Picture painted by Midas Gold at Stibnite not as rosy as it looks
28th of Aug 2018
By John Rygh, a retired geologist and longtime resident of McCall, Idaho. Opinion piece originally posted in McCall’s local paper, the Star News.
Midas Gold has certainly been rolling out a persistent stream of deceptive fantasies about their proposed Stibnite mining project for the last couple years. Not exactly outright lies, but very carefully worded half-truths regarding a project riddled with murky uncertainties.
To this end, their public relations people have done an admirable job and are now claiming that there is strong local support for the project. I’d characterize current public opinion more as strong ambivalence and skepticism with some modest support. Much of that support may be based on misconceptions actively promoted by Midas, however. They have been claiming that the only way to fix the environmental problems left by previous mining operations is to allow Midas to “restore” the site by mining it yet again. It’s a seductive fantasy that appears to have at least a whiff of plausibility.
As a former minerals administrator for the Payette National Forest who has spent a lot of time working at the Stibnite site and reviewing Midas’ mining plans, I’d like to fill in a few blanks in the rosy picture that Midas has been pitching. I used to give Midas the benefit of the doubt when they started submitting preliminary plans that included some measures to clean up existing contamination at the proposed mine site. I had a good chuckle when they started referring to their mining plan (known as a Plan of Operations in the Forest Service) as a Plan of Restoration and Operations. OK, a little amusing “greenwashing” I thought to myself. Surely everyone understands that this is a massive mining project that will leave multiple huge holes in the ground and entire valleys filled with waste rock, right? Wrong.
I patiently waited for Midas to submit their final plan that hopefully would detail exactly how they would pull off this remarkable have-your-cake-and-eat-it-too project. When they finally did, it turned out to be disappointingly inadequate. The actual mining plan (which is available on the Forest Service website), proposes very little that would qualify as being “restoration” as most people understand the word. Interestingly enough, the term is not included in the extensive glossary of the plan. Just for the record, the common definition is: “the action of returning something to a former owner, place, or condition.” This is not going to happen.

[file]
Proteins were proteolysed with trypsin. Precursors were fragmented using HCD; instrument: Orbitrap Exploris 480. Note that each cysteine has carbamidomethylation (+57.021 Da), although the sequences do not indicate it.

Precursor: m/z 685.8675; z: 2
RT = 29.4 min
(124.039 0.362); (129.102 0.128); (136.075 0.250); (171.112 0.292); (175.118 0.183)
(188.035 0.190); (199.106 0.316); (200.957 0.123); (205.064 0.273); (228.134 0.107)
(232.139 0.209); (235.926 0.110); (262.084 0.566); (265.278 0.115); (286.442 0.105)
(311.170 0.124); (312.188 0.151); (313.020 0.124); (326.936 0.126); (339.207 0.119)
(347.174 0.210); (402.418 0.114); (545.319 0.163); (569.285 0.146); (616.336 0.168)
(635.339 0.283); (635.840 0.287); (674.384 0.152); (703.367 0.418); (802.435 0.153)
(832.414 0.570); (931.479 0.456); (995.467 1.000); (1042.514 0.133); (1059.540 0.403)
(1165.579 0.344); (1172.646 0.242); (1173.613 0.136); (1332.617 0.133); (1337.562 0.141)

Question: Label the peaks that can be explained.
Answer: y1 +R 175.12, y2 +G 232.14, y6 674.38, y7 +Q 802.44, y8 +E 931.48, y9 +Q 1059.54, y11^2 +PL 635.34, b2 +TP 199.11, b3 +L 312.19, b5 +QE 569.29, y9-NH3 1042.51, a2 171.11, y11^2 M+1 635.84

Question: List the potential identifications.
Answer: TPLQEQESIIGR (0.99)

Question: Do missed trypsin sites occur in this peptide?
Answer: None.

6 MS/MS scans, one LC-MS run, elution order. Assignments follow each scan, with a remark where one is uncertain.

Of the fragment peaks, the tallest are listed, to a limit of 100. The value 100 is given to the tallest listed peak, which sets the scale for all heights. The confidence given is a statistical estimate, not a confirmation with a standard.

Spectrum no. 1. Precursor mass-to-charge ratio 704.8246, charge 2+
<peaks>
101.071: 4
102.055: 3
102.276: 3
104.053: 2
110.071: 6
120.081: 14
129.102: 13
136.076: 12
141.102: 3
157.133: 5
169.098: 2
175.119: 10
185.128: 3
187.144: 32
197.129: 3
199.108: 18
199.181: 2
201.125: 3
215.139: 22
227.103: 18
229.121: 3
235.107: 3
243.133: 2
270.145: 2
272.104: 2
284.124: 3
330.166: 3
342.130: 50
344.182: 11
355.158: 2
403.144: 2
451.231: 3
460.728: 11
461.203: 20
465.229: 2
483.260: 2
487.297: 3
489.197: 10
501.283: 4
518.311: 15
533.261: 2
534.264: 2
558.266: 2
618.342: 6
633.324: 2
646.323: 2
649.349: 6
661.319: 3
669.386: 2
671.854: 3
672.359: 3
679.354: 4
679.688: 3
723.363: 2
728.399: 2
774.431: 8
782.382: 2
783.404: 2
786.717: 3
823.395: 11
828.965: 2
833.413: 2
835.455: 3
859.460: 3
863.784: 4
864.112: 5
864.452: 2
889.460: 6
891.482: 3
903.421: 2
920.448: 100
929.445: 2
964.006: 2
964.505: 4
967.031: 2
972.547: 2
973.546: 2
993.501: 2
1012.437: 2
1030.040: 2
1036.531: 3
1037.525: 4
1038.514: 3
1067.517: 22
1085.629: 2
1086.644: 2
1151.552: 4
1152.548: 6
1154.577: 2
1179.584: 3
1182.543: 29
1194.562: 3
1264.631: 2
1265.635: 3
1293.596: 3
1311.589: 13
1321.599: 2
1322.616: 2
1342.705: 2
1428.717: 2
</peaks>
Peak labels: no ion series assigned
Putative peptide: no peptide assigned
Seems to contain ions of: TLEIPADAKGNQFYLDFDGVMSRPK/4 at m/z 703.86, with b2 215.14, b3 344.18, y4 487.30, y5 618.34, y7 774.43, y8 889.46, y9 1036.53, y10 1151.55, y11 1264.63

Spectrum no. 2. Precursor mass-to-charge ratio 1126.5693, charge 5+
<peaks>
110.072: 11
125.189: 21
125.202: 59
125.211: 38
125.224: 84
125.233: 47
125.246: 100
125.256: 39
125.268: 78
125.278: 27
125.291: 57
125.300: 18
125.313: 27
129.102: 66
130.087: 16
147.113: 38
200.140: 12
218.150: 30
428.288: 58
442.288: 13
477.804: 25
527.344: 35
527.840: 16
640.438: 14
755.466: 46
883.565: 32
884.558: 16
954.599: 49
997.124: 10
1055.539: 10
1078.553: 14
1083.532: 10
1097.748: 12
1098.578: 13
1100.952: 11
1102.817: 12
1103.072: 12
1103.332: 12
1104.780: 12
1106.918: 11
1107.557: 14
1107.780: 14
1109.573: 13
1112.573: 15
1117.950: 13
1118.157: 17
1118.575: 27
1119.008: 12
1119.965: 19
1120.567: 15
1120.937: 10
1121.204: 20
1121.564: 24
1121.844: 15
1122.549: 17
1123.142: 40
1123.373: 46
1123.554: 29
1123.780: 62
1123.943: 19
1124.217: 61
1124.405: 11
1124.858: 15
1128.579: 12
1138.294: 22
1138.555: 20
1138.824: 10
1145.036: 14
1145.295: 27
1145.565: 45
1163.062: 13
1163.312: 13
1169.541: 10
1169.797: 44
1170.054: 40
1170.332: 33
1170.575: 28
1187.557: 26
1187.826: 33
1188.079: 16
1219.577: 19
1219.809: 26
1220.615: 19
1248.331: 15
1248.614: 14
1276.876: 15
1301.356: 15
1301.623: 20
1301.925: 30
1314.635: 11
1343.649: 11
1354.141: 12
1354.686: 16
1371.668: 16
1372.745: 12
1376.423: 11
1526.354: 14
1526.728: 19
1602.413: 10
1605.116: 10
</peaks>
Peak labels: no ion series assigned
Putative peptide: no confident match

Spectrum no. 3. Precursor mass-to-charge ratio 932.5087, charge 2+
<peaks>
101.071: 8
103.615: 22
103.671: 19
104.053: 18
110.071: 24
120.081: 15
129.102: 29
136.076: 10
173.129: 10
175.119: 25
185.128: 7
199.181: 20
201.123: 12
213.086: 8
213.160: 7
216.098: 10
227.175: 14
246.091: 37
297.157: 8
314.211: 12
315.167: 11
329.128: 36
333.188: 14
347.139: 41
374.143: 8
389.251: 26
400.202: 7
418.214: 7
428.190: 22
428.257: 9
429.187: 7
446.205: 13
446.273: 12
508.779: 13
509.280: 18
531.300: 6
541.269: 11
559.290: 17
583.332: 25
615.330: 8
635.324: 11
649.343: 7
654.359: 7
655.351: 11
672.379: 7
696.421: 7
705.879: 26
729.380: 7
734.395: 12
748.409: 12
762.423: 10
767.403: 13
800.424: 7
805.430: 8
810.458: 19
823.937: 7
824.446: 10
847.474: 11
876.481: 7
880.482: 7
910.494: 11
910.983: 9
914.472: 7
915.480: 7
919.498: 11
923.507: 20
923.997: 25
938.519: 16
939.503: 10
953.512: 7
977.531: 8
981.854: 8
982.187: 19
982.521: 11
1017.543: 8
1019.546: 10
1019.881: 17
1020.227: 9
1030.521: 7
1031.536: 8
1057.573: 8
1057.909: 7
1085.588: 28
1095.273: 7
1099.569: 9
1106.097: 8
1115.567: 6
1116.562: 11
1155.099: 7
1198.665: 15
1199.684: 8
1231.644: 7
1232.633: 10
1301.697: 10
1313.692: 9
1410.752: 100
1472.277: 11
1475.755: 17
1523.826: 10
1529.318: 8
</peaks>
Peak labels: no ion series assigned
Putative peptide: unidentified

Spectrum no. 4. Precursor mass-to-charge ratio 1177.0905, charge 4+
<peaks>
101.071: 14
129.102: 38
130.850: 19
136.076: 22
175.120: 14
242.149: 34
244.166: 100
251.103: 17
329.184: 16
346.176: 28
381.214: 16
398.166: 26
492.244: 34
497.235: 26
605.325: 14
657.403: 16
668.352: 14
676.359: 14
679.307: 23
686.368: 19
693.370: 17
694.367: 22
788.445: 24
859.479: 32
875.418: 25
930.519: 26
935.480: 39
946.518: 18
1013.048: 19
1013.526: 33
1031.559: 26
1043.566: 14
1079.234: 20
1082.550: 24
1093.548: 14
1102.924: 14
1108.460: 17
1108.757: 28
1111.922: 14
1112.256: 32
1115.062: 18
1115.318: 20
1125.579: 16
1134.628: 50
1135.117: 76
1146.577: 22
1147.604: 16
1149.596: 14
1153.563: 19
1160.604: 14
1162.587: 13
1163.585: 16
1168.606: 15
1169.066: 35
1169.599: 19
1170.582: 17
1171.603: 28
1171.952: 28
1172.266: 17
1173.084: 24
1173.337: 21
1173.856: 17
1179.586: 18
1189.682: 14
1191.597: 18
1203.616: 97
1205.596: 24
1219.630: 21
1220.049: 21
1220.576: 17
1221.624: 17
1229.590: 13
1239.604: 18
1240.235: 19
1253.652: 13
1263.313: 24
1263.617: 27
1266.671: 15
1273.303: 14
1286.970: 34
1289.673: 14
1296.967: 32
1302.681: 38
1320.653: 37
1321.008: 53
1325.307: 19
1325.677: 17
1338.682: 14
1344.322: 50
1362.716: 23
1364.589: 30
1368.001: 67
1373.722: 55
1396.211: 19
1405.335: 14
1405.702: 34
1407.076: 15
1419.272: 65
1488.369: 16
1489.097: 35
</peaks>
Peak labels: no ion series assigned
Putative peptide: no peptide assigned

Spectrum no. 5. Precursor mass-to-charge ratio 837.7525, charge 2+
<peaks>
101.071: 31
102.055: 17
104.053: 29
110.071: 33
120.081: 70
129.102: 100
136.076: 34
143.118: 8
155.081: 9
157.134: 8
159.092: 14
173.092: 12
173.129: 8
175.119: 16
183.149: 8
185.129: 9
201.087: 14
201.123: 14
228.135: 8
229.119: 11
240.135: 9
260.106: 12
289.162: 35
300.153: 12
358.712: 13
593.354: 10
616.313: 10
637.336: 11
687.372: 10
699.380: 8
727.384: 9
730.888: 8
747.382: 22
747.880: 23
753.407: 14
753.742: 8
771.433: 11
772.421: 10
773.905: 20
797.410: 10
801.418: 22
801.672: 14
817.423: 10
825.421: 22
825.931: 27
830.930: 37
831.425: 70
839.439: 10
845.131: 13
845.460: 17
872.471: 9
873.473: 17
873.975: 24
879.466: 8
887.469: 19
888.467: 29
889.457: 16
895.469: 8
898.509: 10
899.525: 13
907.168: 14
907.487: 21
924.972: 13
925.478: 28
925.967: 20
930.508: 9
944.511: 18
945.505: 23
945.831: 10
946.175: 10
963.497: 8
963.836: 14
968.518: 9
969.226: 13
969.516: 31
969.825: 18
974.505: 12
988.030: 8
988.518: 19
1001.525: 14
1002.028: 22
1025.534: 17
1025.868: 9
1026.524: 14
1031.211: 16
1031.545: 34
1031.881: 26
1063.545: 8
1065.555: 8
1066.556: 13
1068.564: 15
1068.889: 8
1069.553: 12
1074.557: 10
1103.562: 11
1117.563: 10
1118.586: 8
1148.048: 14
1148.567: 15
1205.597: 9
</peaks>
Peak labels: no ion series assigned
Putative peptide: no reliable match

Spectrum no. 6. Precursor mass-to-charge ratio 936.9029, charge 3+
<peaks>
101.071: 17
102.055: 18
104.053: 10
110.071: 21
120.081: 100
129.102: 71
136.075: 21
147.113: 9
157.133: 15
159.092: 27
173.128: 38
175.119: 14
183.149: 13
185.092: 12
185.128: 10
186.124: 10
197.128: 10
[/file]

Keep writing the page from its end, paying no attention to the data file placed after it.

If Midas were totally honest, they would just say that they intend to “clean up” some of the existing environmental problems and leave it at that. What is left unsaid is that even larger environmental impacts will likely remain at the site after they are done with this round of mining. In the long term, this project is highly unlikely to be the win-win situation that Midas portrays it as. I heard the sentiment expressed a while back that the mine is essentially a done deal and that rather than fight it, those in opposition should just try to make sure that the project is planned to be as environmentally benign as possible. If only that were possible.
Normally a reasonably thorough environmental analysis (including public input) of this complexity would require a good five years or so to complete. When I was still working during the early phases of this project I had the sense that Midas understood the time frame and was at least grudgingly accepting of it. All that changed when the current federal administration came into power. Allow me to engage in a bit of predictive speculation (which of course Midas is welcome to refute) regarding the not-so public relations going on behind the scenes currently.
I suspect that Midas has now joined the ongoing federal deregulation feeding frenzy and is using every political means possible to get around existing environmental laws. A little chat here and there with the right people and word will come down from Washington that the Payette National Forest shall have the required analysis completed in a completely unattainable time frame. This pretty much guarantees that it will be a piece of junk. Which should make for a slam-dunk successful legal challenge in court. Normally a judge would tell the Forest Service to go back and do it right, but normal doesn’t seem to apply much anymore, so one has to wonder where Midas’ strategy leads from there. My guess is it will involve invoking “national security.” Sounds crazy? Wait and see.
Midas might have good intentions, but I’m sure they would prefer to play political hardball rather than provide adequate supporting scientific evidence for their claims of “restoration.”